In another preferred embodiment, polyacrylate is used as a preferred polymeric flocculation aid in the process of the present invention. Preferably, the polyacrylate is used as a cationic polymeric flocculation aid. More specifically, the polyacrylate used as a cationic polymeric flocculation aid is free of acrylamide.

Preferably, the polyacrylate contains at least 50 mol-%, more preferably at least 60 mol-%, even more preferably at least 75 mol-% monomer units derived from aminoalkyl(meth)acrylates such as dimethylaminomethyl(meth)acrylate, dimethylaminoethyl(meth)acrylate, dimethylaminopro-pyl(meth)acrylate, diethylaminomethyl(meth)acrylate, diethylaminoethyl(meth)acrylate or diethylaminopropyl(meth)acrylate which can be quaternized by alkyl halides.

Alternatively, the polymeric flocculation aid may be a polymer as described as comb polymer in US 2009/0270543 A1. The subject-matter of US 2009/0270543 A1 relating to the polymer is hereby incorporated by reference in its entirety.

In one preferred embodiment, the polymeric flocculation aid is a copolymer prepared from 92 wt.-% methoxy polyethylene glycol methacrylate of molecular weight 2,000 g/mole and 8 wt.-% acrylic acid and at least partially neutralised by soda. In a further preferred embodiment, the polymeric flocculation aid is a copolymer prepared from 92 wt.-% methoxy polyethylene glycol methacrylate of molecular weight 2,000 g/mole and 8 wt.-% acrylic acid and totally neutralised by soda.

Optionally, further additives can be added to the water and/or sludge and/or sediment to be treated. These might include agents for pH adjustment and conventional flocculants such as polyaluminium chloride, iron chloride or aluminium sulphate. However, in a preferred embodiment, the water purification process and/or dewatering process of sludge and/or sediment of the present invention does not use any additional conventional inorganic flocculation aids such as polyaluminium chloride, iron chloride or aluminium sulphate.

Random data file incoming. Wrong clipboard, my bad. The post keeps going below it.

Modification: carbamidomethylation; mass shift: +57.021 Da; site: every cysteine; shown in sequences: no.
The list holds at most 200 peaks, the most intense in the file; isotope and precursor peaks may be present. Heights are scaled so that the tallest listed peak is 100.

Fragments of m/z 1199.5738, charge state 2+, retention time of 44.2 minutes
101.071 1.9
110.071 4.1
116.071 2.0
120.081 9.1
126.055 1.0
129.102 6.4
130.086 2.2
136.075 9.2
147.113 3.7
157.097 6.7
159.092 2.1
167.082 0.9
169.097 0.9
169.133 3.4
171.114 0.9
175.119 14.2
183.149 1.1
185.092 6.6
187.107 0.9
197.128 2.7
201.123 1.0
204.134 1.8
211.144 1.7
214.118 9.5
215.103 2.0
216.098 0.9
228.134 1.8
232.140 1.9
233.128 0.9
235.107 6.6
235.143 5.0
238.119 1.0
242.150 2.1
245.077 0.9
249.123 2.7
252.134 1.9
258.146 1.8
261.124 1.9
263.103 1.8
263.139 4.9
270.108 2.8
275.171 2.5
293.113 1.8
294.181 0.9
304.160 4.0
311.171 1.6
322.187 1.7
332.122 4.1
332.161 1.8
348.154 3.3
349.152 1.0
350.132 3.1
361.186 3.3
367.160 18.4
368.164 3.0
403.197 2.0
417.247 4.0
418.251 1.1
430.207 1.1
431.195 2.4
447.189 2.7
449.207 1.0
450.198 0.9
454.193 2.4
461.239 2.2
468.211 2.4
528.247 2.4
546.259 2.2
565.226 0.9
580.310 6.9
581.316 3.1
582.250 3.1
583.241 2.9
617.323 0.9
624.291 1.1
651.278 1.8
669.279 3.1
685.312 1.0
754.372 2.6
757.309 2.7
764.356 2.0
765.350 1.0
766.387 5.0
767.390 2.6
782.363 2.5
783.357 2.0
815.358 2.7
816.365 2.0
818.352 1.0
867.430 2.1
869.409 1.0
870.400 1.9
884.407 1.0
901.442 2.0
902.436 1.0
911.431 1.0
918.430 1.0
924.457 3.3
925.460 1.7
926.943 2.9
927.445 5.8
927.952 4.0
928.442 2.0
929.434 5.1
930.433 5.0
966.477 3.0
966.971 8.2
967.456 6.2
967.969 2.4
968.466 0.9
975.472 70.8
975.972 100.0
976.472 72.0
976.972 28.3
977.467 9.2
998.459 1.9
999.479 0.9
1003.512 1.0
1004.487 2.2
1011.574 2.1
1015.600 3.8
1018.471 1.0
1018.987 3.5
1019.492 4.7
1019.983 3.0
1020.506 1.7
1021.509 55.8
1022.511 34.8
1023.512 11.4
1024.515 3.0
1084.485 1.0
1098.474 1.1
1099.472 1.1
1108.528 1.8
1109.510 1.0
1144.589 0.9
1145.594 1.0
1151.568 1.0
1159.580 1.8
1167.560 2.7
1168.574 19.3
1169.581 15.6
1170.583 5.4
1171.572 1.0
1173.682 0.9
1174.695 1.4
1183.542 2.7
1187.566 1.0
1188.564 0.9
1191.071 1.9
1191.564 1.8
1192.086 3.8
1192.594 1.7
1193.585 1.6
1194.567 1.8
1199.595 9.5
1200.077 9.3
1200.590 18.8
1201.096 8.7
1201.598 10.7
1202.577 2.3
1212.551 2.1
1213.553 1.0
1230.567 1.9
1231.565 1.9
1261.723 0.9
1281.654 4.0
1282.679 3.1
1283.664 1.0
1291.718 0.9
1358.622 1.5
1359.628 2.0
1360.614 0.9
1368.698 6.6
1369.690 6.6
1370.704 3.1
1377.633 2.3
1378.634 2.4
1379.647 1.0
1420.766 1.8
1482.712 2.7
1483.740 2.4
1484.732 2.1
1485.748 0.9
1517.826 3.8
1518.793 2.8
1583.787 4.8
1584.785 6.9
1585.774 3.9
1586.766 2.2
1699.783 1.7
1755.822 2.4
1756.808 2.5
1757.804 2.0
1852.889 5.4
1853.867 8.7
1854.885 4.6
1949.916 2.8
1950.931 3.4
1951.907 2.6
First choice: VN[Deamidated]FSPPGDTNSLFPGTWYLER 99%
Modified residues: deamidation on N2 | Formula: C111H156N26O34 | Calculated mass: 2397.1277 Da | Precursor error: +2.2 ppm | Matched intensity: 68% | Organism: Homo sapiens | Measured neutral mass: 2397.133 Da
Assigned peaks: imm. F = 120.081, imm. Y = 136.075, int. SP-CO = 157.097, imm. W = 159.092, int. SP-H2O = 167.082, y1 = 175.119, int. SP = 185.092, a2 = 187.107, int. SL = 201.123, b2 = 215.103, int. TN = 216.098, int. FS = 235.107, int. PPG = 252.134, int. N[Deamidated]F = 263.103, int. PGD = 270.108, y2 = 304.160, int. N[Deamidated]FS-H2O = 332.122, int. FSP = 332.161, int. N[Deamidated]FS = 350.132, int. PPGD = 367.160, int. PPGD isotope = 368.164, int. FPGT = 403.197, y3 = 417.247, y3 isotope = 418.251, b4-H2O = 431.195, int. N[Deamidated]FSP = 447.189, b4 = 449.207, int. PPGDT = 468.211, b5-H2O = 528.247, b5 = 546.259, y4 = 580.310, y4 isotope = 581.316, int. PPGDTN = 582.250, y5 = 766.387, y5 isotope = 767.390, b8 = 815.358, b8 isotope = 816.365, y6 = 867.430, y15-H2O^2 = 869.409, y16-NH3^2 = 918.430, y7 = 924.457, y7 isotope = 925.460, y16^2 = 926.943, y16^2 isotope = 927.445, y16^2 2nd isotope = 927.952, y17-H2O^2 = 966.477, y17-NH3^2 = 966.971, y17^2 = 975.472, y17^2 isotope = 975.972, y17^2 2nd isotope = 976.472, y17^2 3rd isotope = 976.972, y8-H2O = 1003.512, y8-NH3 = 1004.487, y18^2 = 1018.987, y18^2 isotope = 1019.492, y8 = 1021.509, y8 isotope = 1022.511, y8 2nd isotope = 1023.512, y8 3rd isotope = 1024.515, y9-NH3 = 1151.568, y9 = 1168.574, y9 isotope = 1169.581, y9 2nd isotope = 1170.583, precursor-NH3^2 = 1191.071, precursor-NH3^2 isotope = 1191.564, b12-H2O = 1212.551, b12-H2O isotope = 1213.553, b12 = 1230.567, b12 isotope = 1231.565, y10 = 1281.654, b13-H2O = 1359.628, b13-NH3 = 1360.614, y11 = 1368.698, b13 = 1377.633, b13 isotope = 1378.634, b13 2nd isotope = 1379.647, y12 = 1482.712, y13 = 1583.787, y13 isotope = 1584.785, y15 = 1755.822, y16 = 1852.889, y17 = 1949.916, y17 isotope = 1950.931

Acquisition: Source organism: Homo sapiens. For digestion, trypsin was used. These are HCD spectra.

After the contacting/flocculation has been completed, the flocculated composite material can be removed from the treated water by conventional separation means known to the skilled person such as filtration, sedimentation and/or centrifugation.

In an alternative approach, the water to be purified and/or sludge and/or sediment to be dewatered is preferably passed through a permeable filter comprising the surface-treated calcium carbonate and being capable of retaining, via size exclusion, the impurities on the filter surface as the filtrate is passed through by gravity and/or under vacuum and/or under pressure. This process is called “surface filtration”.

In accordance with the present invention, the process for the purification of water and/or dewatering of sludge and/or sediment is suitable for effectively reducing the amount of polymeric flocculation aid contained in a purified water sample and/or dewatered sludge and/or sediment sample.